Standard Chartered Bank has launched an integrated direct and regional custody platform for its investor and intermediary clients to efficiently capture growth opportunities in the fast growing markets across Asia, Africa and the Middle East.
Introducing the single-touch regional custody capability, clients can now connect across the bank’s custody network of 39 markets in a manner that combines the benefits of a direct local account interface with regional reporting and servicing aggregation. Domestic clients in Asia can also transition from a single market high touch focus to a multi-market offshore hub coverage model, maintaining the benefits of a direct account model while supporting investment flows that are increasingly expanding cross-border.
The rollout of a standardised platform ensures that clients can experience service consistency and upgrades across the various markets. Responding to the dynamic nature of the industry, the platform has been designed to offer high degrees of customisation in client messaging, servicing and reporting, combined with enhanced levels of straight-through processing.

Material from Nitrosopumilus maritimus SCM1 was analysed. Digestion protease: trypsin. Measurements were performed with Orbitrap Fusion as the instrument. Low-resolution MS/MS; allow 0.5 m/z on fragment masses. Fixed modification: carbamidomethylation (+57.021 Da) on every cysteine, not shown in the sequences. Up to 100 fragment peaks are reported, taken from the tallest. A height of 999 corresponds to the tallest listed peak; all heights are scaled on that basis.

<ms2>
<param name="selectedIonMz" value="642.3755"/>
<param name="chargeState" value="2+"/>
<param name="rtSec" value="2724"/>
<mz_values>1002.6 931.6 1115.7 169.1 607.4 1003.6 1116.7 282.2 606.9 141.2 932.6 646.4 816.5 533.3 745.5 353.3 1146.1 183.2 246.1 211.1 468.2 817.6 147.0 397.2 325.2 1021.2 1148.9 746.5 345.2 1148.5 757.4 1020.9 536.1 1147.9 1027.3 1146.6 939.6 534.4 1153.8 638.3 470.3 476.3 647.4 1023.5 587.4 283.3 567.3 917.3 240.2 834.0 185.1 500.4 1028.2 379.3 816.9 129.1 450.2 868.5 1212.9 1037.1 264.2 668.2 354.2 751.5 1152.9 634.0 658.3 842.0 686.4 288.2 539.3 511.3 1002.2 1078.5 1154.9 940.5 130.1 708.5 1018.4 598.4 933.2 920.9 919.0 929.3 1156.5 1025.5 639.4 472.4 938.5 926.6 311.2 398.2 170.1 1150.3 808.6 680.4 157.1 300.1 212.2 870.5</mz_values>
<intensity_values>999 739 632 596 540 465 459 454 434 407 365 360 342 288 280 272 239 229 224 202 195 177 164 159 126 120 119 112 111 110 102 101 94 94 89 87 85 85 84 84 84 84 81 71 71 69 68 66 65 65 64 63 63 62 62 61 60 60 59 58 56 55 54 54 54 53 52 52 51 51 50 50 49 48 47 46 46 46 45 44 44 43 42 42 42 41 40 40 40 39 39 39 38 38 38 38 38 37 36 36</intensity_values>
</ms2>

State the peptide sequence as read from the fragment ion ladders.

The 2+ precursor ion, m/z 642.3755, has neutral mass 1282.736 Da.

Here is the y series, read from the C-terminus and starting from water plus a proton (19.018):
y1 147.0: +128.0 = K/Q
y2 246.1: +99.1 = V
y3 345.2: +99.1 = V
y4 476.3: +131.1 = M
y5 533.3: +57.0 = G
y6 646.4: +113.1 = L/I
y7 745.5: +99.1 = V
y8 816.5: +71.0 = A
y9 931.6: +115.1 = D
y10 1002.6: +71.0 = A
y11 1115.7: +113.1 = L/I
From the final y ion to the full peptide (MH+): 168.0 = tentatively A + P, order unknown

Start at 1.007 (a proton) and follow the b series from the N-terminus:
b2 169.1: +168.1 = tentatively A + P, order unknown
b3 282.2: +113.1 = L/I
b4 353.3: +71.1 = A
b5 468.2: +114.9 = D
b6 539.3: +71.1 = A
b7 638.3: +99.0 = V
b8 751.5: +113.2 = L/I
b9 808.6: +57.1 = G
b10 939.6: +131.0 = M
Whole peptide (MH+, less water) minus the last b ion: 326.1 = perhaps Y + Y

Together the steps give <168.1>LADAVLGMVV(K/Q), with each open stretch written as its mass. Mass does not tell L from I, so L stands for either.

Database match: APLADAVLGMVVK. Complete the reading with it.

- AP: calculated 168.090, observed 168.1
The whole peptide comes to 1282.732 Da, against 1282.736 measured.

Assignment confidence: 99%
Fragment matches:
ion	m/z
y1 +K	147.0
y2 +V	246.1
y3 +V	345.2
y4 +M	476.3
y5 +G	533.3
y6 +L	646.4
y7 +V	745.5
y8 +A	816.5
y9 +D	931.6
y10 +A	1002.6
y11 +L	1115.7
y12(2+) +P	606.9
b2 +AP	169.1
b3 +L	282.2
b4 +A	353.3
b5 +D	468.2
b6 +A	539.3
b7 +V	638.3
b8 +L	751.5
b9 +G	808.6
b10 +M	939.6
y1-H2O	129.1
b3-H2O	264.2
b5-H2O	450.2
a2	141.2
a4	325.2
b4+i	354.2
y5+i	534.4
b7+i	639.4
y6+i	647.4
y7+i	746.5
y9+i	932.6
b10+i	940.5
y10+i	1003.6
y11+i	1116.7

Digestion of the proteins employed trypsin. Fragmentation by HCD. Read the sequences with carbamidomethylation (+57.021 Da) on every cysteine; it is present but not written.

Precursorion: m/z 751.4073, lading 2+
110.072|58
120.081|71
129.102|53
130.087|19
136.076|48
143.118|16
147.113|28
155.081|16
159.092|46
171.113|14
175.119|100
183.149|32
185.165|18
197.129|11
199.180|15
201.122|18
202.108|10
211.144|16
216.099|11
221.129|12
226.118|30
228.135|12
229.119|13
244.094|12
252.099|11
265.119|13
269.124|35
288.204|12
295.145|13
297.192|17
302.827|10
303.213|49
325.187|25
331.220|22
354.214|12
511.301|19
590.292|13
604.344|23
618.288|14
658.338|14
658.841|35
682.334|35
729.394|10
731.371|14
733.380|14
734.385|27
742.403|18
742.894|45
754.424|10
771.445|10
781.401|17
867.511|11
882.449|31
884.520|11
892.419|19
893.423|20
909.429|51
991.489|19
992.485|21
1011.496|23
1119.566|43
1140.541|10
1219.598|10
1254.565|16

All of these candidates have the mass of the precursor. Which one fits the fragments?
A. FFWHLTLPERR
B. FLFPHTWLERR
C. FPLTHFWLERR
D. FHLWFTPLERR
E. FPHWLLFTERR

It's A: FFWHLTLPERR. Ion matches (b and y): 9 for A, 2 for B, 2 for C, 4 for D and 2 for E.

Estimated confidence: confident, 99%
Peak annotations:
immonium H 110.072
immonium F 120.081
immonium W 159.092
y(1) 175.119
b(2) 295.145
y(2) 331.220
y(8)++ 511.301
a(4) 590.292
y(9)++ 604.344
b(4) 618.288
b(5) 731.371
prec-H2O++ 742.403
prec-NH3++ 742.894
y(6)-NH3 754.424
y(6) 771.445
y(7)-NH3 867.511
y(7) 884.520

George Nast, head of product management, transaction banking, Standard Chartered, said: “Building on the successful launch of our award winning corporate actions capability in 2010, clients will be delighted that the new platform simplifies the task of meeting increasingly complex requirements, improving their ability to capture investment opportunities across emerging markets. Our unparalleled presence and market expertise as a full service bank across Asia, Africa and the Middle East offers the support and tools necessary for them to pursue growth opportunities in the fastest growing economies in the world.”
The new platform has been launched domestically in the Philippines and Vietnam and for regional custody in Singapore. The platform will be incrementally rolled out across Standard Chartered’s entire custody network by 2014.
However, a London summit on the industry’s introduction of the technology cautions that testing and acceptance are still at an early stage and firms should proceed with caution.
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